It’s on cold, wet days like these that I am thankful for the standing water in my tub that drains at the speed of a drunken tortoise. I am thankful for the extra moments of lapping warmth that my numb feet get to soak in. I stop, and I stand for a minute to enjoy it. Wiggle my toes in it. Ahh.
The spinach is back!
We were suppose to be offering it as “baby spinach”, but… after the crazy storm this past weekend, it kinda wasn’t really baby anymore. More like humungous spinach. “The spinach got drunk on water,” Gerson said.
Harvesting spinach this week had a touch of poignancy for me. Spinach was the very first crop we as interns learned to harvest–pick each leaf one by one near the base of the stem, check underside for ickiness, check for yellowing on the leaf edge, practice a two-handed motion, leave the tiny leaves for regrowth… I remember feeling so sore in my shoulders and back from bending over the beds so much to pluck spinach. Over the season, my body has gradually gotten used to it.
Hanne, Gerson, Cass and I reminisced about another wet day early in the season when we harvested spinach. We took turns going inside the school to run our hands under warm water, and ended up bringing a tote full of it outside. From March spinach, to September spinach. The leaves taste of the same heartiness, only rain kissed. Seasons do come full circle, they do.
Rain gear. So key.
Monday morning on the bus, farm-bound: Well, I think I’m overdressed. I had on a long-sleeved shirt, a sweater and thick vest, rain jacket, leggings, work pants, rain pants, and two pairs of socks (one of them being wool). But as soon as I step off the bus at Argyle St. and into the downpour outside: Nope, definitely did not overdress.
Of course, one does not think too much about making fashion sense when dressing for a rainy harvest day. After all, everything will be covered by my rain jacket! And then comes lunchtime. We ate in the greenhouse where it was warm, and we could dry out some our very wet layers.
(Note to self: don’t wear knit sweaters on wet days. The sleeves get soaked like a sponge.) Farmer Scott shared this photo on social media–you may have seen it. See that lovely photo of him at the top of this page? That is my revenge in the blogosphere.
And then we realized that Gerson has similar facial expressions.
Post-harvest on Monday, the Fresh Roots and SOYL teams got together for a team dinner. “We’ve got towels ready for you to take hot showers,” Marc says as we arrive at their home, cold and wet. Hot shower, dry clothes, freshly steeped ginger-mint tea. I’ve never been so grateful for towels, warmth, and dryness. Thank you, Marc and Ilana!
A lovely evening of colourful food, storytelling, and gratitude.
I sit here on a Wednesday afternoon writing this. I would normally be at the farm (probably weeding). But we called off the shift today because of the unpredictability of the rain this week. It could be angry storm clouds, it could be happy sun. I was just a bit bummed, as I was all suited up in my rain gear! (Having learned much from past experience [this week] of the importance of being prepared.) I even got up early to make myself a hot lunch to bring in a thermos. And tea!
Self-care, preparedness, weather-wisdom… I’m learning more to appreciate the nourishing value of taking the time to prepare. Sometimes it’s just small, simple things that require a bit of conscious effort and forethought. I’m usually in a hurry, doing things last minute, praying that I won’t be late. But the process of getting ready in anticipation for something–it is part of the whole process of being present in an experience, and being thankful.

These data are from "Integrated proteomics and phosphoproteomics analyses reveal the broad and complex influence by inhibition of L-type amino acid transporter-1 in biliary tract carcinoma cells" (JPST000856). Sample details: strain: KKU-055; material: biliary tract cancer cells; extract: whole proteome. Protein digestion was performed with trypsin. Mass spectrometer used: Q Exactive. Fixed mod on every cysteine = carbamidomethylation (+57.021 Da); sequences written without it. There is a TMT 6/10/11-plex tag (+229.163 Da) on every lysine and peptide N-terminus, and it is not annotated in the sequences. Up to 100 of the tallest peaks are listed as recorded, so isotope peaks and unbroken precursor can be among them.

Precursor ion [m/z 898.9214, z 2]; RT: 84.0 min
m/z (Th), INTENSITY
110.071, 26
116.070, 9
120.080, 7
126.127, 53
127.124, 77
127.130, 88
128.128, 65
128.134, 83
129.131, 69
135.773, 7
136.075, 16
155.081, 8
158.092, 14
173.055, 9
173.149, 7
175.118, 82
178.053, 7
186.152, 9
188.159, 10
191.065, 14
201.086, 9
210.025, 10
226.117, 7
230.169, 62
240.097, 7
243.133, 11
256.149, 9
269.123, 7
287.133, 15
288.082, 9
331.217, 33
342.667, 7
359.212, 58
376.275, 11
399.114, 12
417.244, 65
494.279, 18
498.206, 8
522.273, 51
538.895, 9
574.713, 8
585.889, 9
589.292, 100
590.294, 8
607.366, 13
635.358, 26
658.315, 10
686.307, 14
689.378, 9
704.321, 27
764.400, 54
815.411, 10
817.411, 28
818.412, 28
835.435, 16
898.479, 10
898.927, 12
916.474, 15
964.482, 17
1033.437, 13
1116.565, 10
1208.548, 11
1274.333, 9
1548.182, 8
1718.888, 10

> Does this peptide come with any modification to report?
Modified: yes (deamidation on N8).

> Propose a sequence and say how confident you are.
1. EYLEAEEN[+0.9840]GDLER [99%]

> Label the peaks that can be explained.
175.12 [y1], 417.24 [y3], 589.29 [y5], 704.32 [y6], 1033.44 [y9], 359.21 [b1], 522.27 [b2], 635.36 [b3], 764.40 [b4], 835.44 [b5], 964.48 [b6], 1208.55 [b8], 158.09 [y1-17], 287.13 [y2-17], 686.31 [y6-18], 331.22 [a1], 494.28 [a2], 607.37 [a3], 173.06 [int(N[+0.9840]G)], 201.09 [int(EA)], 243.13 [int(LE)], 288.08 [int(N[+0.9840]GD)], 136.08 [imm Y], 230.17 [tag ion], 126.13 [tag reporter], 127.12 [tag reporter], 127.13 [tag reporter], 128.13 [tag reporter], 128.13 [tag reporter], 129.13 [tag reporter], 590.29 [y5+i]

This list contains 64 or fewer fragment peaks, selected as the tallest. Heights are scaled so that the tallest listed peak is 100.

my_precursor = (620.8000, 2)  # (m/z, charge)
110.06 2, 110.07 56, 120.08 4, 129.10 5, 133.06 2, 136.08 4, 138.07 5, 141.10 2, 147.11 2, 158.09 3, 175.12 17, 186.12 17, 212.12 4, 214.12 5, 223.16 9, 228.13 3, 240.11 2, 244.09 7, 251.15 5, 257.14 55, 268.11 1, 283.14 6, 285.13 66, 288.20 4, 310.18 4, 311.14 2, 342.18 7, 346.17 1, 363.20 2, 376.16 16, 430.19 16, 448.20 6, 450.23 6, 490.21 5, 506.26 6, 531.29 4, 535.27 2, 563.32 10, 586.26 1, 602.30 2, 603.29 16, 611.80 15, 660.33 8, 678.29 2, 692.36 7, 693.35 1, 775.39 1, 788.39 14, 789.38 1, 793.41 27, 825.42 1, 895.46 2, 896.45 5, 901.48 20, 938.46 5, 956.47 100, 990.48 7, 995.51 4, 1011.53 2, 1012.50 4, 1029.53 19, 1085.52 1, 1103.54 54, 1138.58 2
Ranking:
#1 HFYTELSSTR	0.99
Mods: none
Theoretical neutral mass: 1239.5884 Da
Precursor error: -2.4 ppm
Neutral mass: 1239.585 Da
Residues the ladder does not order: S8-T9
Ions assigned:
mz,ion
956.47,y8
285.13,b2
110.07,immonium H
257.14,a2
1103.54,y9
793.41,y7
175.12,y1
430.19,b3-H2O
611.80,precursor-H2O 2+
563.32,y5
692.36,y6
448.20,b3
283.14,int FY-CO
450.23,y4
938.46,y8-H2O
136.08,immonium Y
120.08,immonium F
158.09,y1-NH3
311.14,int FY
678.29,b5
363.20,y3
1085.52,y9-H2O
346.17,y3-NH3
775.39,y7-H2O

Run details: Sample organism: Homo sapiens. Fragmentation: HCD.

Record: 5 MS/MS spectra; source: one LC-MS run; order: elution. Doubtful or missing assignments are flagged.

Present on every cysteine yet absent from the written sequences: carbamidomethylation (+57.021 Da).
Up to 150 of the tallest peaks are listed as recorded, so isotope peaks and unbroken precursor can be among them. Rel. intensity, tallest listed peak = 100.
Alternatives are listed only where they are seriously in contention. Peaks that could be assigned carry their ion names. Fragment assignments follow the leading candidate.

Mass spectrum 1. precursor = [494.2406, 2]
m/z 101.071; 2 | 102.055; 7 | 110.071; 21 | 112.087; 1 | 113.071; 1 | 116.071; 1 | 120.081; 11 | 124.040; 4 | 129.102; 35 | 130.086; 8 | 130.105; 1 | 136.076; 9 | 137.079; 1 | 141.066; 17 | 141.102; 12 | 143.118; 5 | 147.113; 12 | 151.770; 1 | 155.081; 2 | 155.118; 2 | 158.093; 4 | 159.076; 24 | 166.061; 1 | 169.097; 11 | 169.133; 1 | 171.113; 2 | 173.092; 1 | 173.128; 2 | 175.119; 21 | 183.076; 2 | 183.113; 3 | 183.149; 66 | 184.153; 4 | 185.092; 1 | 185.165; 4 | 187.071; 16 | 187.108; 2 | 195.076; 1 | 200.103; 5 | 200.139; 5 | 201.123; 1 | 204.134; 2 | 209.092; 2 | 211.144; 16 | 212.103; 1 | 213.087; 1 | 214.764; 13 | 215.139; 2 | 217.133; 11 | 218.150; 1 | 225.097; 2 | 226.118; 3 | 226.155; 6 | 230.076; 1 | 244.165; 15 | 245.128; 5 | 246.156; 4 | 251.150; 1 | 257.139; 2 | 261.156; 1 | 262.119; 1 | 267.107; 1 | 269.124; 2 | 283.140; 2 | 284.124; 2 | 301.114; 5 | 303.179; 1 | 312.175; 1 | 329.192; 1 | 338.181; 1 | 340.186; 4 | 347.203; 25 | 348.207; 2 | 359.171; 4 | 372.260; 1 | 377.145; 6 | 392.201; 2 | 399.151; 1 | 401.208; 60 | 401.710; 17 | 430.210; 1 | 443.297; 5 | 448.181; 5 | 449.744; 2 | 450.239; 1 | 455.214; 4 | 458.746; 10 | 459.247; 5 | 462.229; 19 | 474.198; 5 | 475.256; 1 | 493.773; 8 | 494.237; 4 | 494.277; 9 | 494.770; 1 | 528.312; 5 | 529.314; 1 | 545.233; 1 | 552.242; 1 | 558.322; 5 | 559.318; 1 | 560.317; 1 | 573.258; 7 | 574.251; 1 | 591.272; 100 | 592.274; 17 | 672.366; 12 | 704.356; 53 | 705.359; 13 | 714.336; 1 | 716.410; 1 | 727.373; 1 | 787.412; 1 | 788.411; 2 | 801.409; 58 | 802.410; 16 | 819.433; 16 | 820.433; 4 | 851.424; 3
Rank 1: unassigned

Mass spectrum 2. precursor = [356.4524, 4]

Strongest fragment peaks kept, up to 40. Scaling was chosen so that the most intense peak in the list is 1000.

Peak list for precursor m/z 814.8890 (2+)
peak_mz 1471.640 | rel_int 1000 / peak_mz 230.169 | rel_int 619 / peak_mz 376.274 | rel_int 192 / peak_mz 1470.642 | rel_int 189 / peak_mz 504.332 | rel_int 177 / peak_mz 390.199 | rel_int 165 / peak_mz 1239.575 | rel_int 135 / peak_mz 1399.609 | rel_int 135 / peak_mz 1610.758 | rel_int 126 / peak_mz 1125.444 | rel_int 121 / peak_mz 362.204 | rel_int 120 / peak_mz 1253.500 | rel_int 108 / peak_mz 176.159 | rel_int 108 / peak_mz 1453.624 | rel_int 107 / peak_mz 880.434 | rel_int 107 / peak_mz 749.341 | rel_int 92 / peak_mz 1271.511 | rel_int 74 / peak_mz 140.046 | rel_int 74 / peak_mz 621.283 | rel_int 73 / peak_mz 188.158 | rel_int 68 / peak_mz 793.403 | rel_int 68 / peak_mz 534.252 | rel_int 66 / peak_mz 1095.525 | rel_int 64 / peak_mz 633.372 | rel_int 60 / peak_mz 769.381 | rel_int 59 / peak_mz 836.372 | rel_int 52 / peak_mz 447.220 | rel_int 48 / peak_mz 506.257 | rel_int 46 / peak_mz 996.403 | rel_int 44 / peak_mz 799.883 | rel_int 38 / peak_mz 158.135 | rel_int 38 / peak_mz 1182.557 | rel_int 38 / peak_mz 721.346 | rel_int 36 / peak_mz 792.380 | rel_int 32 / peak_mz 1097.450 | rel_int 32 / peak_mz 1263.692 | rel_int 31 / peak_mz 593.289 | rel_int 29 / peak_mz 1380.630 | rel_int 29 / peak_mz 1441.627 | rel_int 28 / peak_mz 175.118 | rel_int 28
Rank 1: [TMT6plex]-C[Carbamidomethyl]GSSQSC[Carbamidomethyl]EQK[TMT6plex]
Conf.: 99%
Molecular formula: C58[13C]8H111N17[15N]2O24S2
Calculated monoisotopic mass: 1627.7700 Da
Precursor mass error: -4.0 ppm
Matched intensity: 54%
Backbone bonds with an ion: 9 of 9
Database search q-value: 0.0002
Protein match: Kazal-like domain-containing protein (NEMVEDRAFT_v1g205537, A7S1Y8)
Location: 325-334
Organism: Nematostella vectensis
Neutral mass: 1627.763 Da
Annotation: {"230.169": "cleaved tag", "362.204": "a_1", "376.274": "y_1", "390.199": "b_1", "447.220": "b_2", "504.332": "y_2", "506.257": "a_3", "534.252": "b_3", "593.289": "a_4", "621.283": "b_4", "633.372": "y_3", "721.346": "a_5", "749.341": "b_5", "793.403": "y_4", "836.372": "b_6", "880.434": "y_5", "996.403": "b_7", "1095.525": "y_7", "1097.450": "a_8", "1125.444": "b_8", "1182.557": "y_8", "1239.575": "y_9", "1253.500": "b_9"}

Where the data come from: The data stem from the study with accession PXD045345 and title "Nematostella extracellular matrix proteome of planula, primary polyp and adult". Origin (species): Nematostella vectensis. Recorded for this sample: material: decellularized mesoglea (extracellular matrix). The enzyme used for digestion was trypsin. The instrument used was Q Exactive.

To borrow some verse from Hamlet:
There’s a special providence in the fall of [rain]. If it be now, ’tis not to come. If it be not to come, it will be now. If it be not now, yet it will come—the readiness is all.
Only last week were we in t-shirts and sunglasses. This week, swishy rain pants, boots and what feels like as many layers as we can fit on ourselves. Could this be the end of summer?
Prior to the start of this week, I felt like I’d reached a point of “Why am I doing this again??”, brought on by achy muscles and battle-weary weeding stamina. Farmer Scott warned us of this. With all the work that must be done, and the summer season winding down (rapidly it seems), I was on the cusp of going through the motions, of morning transiting, harvesting, processing, packing, weeding, lunching… routines, set and rolling. I have to admit that I even had a few faint flickers of anticipation for the end of the season–reprieve for the body from intensity.
Monday’s deluge and whooshes of stormy weather marked a turn. ‘Twas as if the wind and rain washed away the sweat, and dirt, and stagnancy–and gave me a whole new outlook on life!
Okay. The sweat and dirt are still here; but perhaps it was more like the wind and rain washed away the dust that had gathered on the lenses of my farmer-specs. And, once more, I can see clearly with curious-thirsty eyes. The rain, it refreshed me.
I feel like something has been given back to me that perhaps was lost or forgotten amidst the momentum of work to be done and time to be chased:
a learner’s posture.
When every new piece of knowledge, every beautiful story makes me want to rush and write it down, to remember. When I am in awe and wonder that I am plucking such hearty, giant spinach leaves, that half a bed reaps 8 pounds of food; when connecting with friends old and new alike feels like the best gift given and received…
When this was all new.
The rainstorm helped bring me back to such a place.
With just the right amount of cold, wetness, and sobering to the beauty and gifts for giving thanks all around, and above, and in our days… Brought back to a place of inquisitive learning, freshness, and joy.
My heart leaps for joy to its shiny sheen and song,
Dances in the rain, and
Splashes in puddles with squishy-soaked socks.